Josh Hyde:[crosstalk 00:25:58] We’re in the streaming wars-
Matt Baum:There it is.
Josh Hyde:… enjoy the [inaudible 00:26:05]. Amazon opened up this back door for filmmakers to basically self release all of their work. So when I released the film, I realized that there was the same way that I released it for Amazon Prime. I could do an episodic series or I could do an actual channel. That basically featured I think over 200 titles.
Matt Baum:That’s amazing.
Josh Hyde:I didn’t have 200 titles, so I was like, “Let me try this episodic thing,” and then I just want to basically film episodes every couple months and then try to release them every month or two. So we’re in the middle of that. I tried to release three new episodes, which are a little more controversial, and it’s been four or five weeks [crosstalk 00:26:56] and so they haven’t posted yet. So I’m just waiting for that to post and trying to adjust some of the things, because it might be controversial.
Matt Baum:When you say controversial, what are we talking about? Hit me. I mean, you don’t have to spoil or anything. We want to watch it, [crosstalk 00:27:07] obviously.
Josh Hyde:Well, the next three episodes, one is just about a brand called SteepFuze Coffee, and it just shows … What they do is they are an infused coffee and tea CBD company, and they also do white labeling for people and they also make their own products.
Josh Hyde:So we just show their reality, which infused beverages and infused foods are still a little bit, I think, controversial.
Matt Baum:Big time.
Josh Hyde:But not really, if you think about it.
Matt Baum:I mean, not at all-
Josh Hyde:And then you [crosstalk 00:27:41]
Matt Baum:But as far as the FDA is concerned, it could be the most dangerous thing that’s ever happened.
Josh Hyde:Yeah, exactly.
Matt Baum:It’s ridiculous. Hide your children.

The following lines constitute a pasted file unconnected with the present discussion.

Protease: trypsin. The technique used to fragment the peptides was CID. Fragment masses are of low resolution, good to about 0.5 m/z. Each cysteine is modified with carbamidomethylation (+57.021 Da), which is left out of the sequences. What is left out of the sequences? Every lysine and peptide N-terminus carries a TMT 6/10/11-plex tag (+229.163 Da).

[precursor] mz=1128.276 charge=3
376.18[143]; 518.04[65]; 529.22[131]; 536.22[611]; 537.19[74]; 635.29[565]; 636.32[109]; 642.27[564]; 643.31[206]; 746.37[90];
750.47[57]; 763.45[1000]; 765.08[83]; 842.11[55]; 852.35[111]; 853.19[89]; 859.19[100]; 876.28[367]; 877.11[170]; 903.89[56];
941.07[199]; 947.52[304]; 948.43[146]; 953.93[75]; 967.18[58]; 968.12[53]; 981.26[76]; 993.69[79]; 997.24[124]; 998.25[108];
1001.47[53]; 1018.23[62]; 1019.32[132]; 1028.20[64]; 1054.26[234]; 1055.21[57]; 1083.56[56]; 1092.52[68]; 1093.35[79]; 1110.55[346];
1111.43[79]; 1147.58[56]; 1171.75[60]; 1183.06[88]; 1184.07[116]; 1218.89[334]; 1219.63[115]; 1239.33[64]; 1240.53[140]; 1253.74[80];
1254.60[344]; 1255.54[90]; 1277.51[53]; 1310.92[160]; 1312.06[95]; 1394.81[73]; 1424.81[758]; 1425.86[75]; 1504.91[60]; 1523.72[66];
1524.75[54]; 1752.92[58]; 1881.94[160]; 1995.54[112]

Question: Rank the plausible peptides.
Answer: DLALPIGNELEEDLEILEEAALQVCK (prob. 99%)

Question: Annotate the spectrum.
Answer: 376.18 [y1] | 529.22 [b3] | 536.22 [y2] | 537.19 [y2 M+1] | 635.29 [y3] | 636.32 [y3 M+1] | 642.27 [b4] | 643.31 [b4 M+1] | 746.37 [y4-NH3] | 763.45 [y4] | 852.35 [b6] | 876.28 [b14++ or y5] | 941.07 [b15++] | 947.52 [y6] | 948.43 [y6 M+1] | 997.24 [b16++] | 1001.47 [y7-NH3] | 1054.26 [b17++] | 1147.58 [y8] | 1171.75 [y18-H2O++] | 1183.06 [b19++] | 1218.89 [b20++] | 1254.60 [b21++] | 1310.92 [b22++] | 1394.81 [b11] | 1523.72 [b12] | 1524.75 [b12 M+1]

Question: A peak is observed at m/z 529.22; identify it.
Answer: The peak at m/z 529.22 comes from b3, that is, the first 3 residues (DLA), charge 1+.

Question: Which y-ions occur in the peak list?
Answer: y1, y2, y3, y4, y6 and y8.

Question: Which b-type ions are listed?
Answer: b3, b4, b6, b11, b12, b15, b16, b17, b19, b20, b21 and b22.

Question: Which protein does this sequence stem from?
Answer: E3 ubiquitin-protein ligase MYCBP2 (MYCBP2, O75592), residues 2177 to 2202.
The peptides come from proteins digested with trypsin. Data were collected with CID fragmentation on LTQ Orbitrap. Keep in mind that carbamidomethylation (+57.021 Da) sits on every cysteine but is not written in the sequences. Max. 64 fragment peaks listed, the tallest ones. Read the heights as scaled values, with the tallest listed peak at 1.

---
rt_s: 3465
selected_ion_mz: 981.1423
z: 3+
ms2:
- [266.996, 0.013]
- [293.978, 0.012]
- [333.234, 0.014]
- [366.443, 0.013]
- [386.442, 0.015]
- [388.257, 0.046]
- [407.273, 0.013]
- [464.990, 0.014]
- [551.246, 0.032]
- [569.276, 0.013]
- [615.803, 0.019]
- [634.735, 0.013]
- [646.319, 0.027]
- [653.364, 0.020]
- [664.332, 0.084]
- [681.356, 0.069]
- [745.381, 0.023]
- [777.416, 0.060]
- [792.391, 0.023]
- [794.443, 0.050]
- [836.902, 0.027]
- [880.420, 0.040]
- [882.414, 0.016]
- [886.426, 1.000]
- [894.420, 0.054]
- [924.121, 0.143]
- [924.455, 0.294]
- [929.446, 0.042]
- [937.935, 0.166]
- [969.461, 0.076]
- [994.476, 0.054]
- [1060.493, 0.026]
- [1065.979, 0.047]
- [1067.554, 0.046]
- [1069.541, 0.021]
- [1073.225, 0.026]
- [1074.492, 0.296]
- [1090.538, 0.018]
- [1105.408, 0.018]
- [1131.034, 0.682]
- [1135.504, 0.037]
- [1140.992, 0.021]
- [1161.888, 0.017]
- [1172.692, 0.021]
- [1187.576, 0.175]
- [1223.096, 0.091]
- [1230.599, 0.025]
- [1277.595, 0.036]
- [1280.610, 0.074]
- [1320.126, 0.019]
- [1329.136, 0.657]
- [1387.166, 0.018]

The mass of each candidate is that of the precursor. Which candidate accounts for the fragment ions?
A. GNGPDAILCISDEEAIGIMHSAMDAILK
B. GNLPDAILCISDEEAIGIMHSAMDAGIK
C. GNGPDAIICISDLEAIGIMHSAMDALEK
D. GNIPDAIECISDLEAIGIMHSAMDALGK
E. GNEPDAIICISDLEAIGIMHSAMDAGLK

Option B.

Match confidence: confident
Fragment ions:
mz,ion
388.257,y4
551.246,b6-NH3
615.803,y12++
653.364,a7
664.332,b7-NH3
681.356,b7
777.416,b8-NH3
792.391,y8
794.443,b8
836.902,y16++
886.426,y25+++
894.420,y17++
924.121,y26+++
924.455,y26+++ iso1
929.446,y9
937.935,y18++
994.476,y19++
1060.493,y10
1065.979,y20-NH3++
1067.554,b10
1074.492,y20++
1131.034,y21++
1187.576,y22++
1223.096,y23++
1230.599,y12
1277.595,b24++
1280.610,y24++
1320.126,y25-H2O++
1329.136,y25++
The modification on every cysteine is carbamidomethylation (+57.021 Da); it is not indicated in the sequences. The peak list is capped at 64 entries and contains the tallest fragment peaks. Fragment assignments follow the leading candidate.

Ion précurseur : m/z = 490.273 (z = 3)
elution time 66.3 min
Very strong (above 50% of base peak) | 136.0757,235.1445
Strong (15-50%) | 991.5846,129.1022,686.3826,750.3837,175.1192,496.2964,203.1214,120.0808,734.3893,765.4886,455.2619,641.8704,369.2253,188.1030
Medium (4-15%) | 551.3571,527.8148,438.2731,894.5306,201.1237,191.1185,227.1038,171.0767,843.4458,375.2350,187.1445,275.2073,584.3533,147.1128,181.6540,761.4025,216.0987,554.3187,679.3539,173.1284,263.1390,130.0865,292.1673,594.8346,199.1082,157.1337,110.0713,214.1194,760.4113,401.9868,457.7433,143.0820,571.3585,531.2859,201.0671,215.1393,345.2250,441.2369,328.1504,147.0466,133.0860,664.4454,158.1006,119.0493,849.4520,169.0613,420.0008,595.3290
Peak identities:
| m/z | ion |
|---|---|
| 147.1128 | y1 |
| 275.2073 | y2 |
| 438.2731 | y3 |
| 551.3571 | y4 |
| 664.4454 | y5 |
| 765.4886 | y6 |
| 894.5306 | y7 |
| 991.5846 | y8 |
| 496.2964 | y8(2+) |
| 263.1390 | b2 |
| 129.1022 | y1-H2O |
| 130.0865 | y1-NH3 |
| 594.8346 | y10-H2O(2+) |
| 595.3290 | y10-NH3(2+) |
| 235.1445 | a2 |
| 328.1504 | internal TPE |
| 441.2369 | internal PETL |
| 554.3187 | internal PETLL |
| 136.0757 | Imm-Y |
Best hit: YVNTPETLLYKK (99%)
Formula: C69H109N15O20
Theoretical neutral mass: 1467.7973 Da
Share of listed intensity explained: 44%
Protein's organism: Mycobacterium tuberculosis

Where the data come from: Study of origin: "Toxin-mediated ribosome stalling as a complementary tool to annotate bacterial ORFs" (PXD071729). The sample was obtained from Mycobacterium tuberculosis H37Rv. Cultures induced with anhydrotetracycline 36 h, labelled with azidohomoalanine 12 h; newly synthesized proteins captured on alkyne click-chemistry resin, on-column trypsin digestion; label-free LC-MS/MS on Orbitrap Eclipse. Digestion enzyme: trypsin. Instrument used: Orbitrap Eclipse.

Josh Hyde:Then the other one that’s a lot more controversial is we followed a gentleman who was diagnosed with leukemia-
Matt Baum:Oh wow.
Josh Hyde:… when he was working in a data recovery center in Utah. He was working around a lot of hard drives-
Josh Hyde:… a lot of stressful situations. His team would do emergency relief for stuff like Hurricane Sandy-
Josh Hyde:… for different businesses who might be under water but had to have all of their data collected. So he gets diagnosed with leukemia and he tries the traditional methods and he’s about a year and a half in and he decides that he just has to try something else. So he has some friends in Colorado and so he decided to come out to Colorado because he has to get closer to the source of CBD-
Josh Hyde:… and of hemp extract.
Josh Hyde:So he comes out to Colorado and he starts a couple of hemp businesses, and through those businesses, he ends up doing a lot of research and development into products that he used to basically help himself heal.
Matt Baum:That is so cool. How do you connect with that story? Did you stumble upon this guy? Or how do you find the stories that you’re making shows off?
Josh Hyde:I got really lucky for this one. My brother was a friend of Jamie, and so Jamie ended up starting a company called Canna Comforts. [crosstalk 00:29:13]
Matt Baum:Jamie is the guy that had leukemia?
Josh Hyde:Yeah, yeah. So Jamie ended up starting Canna Comforts with a group of people. My brother knew him and then we just started talking, and then Jamie wanted it to be filmed and so we just had to decide the best way.
Matt Baum:That’s awesome.
Josh Hyde:What we did, because every episode can be different, it doesn’t have to be a standardized format in a way, so you’ll have one episode on Pine Ridge and then you’ll have another episode in the Colorado with a young entrepreneur and then you’ll have Jamie’s journey, which this is a two part series where Jamie filmed himself going through all of this.